Today’s Shipping Intelligence Weekly comes on the 896th anniversary of what was, back then, one of the most catastrophic losses to hit shipping for many years. On November 25th 1120, the sinking of the so-called White Ship off the French port of Barfleur killed the heir to the English throne and prompted a civil war between the forces of Matilda and Stephen. Fortunately, ships are safer today!
White Ship On The White List?
According to the historical record, the White Ship had been “recently-refitted”, although it seems unlikely that standards in the yards would have been on a par with the present system of special surveys. Today, the industry has an interlocking network of regulatory bodies dedicated to preventing casualties and losses. These include flag states, class societies, port state control bodies and others.
The loss of Prince William Adelin’s White Ship was blamed at the time on “excessive drunkenness and overcrowding” amongst the crew: not something that would be tolerated by today’s port authorities. Back to the 21st century, the Graph of the Week shows the number of total losses recorded by Clarksons Research by ship type. Over the long term, the trend is downward: 153 losses were registered in 1996, but only 51 have been recorded so far for 2015 (ships 100+ GT).
It is possible that a more systematic approach to safety and environmental monitoring has helped to ensure that only well-maintained ships put to sea. In 1996, the MoUs collectively performed just over 30,000 inspections, 9.6% of which resulted in a detention. By 2015, the number of inspections had risen to more than 80,000. But detention levels have consistently declined, to 3.5% of vessels inspected in 2015. The most likely explanation for this is that fewer vessels with deficiencies serious enough to warrant detention are being encountered.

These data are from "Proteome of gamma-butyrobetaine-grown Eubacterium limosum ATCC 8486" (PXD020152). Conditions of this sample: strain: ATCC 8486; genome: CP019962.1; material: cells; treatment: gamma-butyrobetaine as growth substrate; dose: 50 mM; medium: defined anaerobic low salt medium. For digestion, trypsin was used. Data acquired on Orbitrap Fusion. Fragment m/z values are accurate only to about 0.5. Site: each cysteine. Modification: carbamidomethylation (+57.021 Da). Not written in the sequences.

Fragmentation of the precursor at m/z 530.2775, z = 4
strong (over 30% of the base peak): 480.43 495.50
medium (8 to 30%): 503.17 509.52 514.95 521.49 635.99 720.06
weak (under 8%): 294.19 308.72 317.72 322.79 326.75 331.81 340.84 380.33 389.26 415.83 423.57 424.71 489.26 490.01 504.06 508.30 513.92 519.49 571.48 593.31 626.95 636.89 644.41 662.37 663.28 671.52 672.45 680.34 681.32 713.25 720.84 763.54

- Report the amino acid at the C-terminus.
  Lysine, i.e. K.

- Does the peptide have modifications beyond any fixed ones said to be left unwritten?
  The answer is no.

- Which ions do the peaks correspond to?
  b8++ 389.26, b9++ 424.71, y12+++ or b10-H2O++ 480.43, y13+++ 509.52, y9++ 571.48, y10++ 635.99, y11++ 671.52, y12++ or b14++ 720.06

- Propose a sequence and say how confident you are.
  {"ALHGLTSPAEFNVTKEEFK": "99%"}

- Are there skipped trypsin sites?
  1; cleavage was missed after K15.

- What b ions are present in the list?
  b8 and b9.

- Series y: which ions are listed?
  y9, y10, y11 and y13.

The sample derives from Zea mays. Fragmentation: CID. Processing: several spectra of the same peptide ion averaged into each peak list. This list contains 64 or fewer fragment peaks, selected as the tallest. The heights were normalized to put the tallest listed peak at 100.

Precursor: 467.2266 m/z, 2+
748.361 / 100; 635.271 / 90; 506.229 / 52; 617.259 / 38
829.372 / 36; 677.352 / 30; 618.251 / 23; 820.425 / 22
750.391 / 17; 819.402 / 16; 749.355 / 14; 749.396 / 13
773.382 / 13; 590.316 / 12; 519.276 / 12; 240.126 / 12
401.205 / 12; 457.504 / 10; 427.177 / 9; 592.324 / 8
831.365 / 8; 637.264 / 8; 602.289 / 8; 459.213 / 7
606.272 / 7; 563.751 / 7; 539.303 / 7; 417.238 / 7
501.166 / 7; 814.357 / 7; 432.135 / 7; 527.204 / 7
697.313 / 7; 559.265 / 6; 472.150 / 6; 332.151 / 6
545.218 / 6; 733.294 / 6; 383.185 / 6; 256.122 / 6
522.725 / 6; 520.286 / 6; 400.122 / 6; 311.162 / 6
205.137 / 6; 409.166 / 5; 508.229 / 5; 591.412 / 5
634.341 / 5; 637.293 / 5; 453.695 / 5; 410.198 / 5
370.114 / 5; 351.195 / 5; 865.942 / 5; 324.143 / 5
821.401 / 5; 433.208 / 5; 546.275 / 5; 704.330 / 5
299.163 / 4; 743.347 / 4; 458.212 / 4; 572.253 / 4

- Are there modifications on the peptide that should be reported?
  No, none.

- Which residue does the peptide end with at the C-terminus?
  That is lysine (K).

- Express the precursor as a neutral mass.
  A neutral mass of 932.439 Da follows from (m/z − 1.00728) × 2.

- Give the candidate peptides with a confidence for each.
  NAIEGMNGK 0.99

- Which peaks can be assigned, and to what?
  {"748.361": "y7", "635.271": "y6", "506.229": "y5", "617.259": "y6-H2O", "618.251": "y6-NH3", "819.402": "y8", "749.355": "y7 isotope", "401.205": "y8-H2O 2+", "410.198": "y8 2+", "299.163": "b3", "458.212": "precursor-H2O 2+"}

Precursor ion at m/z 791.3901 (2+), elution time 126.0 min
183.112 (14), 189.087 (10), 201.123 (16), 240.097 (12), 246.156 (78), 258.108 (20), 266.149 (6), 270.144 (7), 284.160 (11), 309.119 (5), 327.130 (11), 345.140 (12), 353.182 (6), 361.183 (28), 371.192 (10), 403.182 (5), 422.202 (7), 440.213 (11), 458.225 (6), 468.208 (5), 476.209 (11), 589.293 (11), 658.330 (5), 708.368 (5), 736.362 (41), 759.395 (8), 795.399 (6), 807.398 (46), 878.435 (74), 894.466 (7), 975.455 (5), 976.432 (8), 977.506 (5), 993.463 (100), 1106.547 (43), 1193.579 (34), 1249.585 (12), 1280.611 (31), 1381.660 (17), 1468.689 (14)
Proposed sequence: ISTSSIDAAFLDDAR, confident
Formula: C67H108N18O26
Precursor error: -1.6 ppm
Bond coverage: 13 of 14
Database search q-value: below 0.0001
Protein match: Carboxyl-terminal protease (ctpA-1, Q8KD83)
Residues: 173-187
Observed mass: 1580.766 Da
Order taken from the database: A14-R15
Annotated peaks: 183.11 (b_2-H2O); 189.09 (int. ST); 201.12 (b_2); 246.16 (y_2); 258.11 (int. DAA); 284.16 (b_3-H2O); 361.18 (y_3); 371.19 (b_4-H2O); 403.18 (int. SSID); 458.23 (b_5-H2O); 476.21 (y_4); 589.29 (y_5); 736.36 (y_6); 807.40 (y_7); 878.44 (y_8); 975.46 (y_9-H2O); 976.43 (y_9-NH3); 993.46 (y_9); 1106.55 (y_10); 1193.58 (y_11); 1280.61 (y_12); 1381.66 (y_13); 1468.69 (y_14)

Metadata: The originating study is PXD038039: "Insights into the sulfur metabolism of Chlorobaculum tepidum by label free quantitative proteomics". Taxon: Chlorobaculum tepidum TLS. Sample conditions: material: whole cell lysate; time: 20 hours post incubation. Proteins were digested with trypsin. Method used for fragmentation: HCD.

The reduced trend in losses has been particularly marked since 2009, driven by fewer losses of small general cargo vessels. 1,817 general cargo vessels have been scrapped since the start of 2009. This has removed elderly breakbulk tonnage (which hung on in the boom) from the market, possibly reducing losses.
A Big Loss
Of course, although losses have become less frequent in numerical terms, a persistent fear for the industry is a high profile casualty (as the White Ship was). Analogous modern-day examples might include the Costa Concordia ($1.2bn salvage cost) or Rena ($0.7bn). The ability of salvage operators, hull & machinery insurers or P&I clubs to handle a larger loss of an ultra-large containership or cruise ship has been much debated.
The grounding of the rig Transocean Winner off Scotland in August shows that even in the modern maritime world of the 21st century, vessels still get into difficulties. Fortunately, this was not a disaster: minimal oil was spilled, and the drilling unit was speedily salvaged. The indicators on the graph suggest that the industry may be becoming safer. In numerical terms, only 0.05% of the world fleet 100+ GT was lost in 2015, down from 0.26% back in 1996. These are positive signs, but, as much of the English government discovered aboard the White Ship, the sea always needs treating with respect. Have a nice day.